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Chapter 28

ECON 1010 Chapter Notes - Chapter 28: Phillips Curve, Real Business-Cycle Theory, Potential Output

8 pages42 viewsWinter 2014

Department
Economics
Course Code
ECON 1010
Professor
Jean Adams
Chapter
28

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CHAPTER 28: Canadian Inflation, Unemployment, and Business Cycle
ECON 1010
Week 7
Inflation cycles
oIn the long run, inflation is a monetary phenomenon
oInflation occurs if money grows faster than potential GDP
oIn the short run, many factors can start an inflation and real GDP and the price
level interact
There are two sources of inflation:
oDemand-pull inflation
Inflation that starts because aggregate demand increases is called demand-
pull inflation
Can be triggered by anything that changes aggregate (interest rate,
increase in quantity of money, increase in G etc.)
Initial Effect of Increase in Aggregate Demand:
Price level rises
Real GDP increases above potential GDP (if previous equilibrium
was at potential GDP)
Unemployment falls below natural rate
An above full-employment economy creates an inflationary gap
A rise in the money wage rate occurs
oShortage of labour occurs, money wage create begins to
rise
oAs this happens, price level rises further, and real GDP
begins to decrease
oShort-run aggregate supply decreases; price level rises
further and real GDP begins to decreases
Demand-pull inflation process:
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Aggregate demand must persistently increase (since otherwise it
would be evened out by the decrease in supply and would not
count as inflation)
For AD to persistently increase, quantity of money must
persistently increase
The ongoing rising price level is what creates inflation
oCost-push inflation
Kicked off by an increase in costs caused by:
Increase in money wage rate
oIf money wage rate rises, firms decrease supply of goods
and services because of higher production costs
Increase in money prices of raw materials (mostly oil)
oSame as above
At a given price-level, the higher the cost of production, the smaller the
number of firms willing to produce
Initial Effect of a Decrease in Aggregate Supply:
Oil producers come together to raise oil prices
SAS curve shifts to the left
Price level rises
Real GDP decreases
Economy, previously at full-employment equilibrium, is now at
below-employment equilibrium
Aggregate demand response: Bank of Canada, worried about
decreased GDP, increases quantity of money, thus increasing
aggregate demand and restoring full employment but further
raising price level
Prices rise for oil producers, who raise their prices once again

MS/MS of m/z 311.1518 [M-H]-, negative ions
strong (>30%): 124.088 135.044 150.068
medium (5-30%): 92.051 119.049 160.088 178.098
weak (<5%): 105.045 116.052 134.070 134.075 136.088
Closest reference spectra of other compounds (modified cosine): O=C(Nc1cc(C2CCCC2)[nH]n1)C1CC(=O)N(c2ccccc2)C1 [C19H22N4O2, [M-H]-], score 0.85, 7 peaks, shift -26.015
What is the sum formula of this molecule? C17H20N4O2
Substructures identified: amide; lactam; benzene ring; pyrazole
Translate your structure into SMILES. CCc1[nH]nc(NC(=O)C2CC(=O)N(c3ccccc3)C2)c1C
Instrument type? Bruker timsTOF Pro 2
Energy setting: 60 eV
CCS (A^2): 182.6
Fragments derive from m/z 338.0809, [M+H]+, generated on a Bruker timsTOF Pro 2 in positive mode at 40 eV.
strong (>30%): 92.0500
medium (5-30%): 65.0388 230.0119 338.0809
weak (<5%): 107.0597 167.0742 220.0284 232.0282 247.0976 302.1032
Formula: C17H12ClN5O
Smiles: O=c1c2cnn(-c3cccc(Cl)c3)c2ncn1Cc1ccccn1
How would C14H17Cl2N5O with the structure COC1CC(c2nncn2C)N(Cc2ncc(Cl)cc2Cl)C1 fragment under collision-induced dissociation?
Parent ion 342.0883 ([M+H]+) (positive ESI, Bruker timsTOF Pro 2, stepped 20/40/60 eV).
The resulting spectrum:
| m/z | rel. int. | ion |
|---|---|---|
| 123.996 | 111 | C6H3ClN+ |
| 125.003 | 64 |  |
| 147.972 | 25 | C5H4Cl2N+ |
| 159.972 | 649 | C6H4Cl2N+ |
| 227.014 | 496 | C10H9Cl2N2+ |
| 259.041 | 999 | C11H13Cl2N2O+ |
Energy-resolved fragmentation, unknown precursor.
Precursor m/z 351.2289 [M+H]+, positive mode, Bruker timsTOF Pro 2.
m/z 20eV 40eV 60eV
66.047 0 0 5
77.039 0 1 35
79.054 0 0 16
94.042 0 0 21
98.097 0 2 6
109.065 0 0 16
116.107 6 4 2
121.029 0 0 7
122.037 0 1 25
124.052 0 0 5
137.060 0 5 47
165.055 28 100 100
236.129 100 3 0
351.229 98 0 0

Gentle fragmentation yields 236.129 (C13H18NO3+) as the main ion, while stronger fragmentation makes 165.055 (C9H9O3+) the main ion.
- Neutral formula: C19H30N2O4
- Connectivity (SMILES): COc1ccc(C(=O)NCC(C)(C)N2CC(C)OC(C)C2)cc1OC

If the effect described above occurs repeatedly (due to an increase in the
amount of money by the Bank of Canada), inflation occurs
The combination of a rising price level and decreasing real GDP is called
stagflation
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Bank of Canada dilemma: Raise money quantity  Inflation decided by oil
producers, Not raise money quantity  Employment at below full
Expected Inflation:
oFluctuation in real GDP doesn’t occur if inflation is expected, but instead real
GDP stays equal to potential GDP and inflation proceeds as it would in the long-
run
oWhen AD is expected to increase:
Potential, real GDP do not change, therefore LAS does not change
Money wage rate rises in anticipation; SAS curve shifts leftward
If money wage rate growth = inflation, then SAS moves to a point where
short term equilibrium will be at the same amount of real GDP
Price level rises by an expected amount
oMoney theory predicts an expected inflation at full-employment
Forecasting Inflation:
oTo anticipate inflation, people must forecast it.
oEconomists work with all available information to create a rational expectation;
best forecast possible
Inflation and the Business Cycle:
oWhen the inflation forecast is correct, the economy operates at full employment
oIf AD grows faster than expected, real GDP rises above potential GDP, with the
economy behaving in a demand-pull inflation (expansion)
oIf AD grows slower than expected, real GDP falls below potential GDP and the
inflation rate slows
Inflation and Unemployment: The Phillips Curve
oThe Phillips curve focuses on the short-run tradeoff and relationship between
inflation and unemployment
oHelps to study changes in both expected and actual inflation rates
oShort-Run Phillips Curve:
Sows the relationship between inflation and unemployment with expected
inflation rate and natural unemployment rate held constant (y,x)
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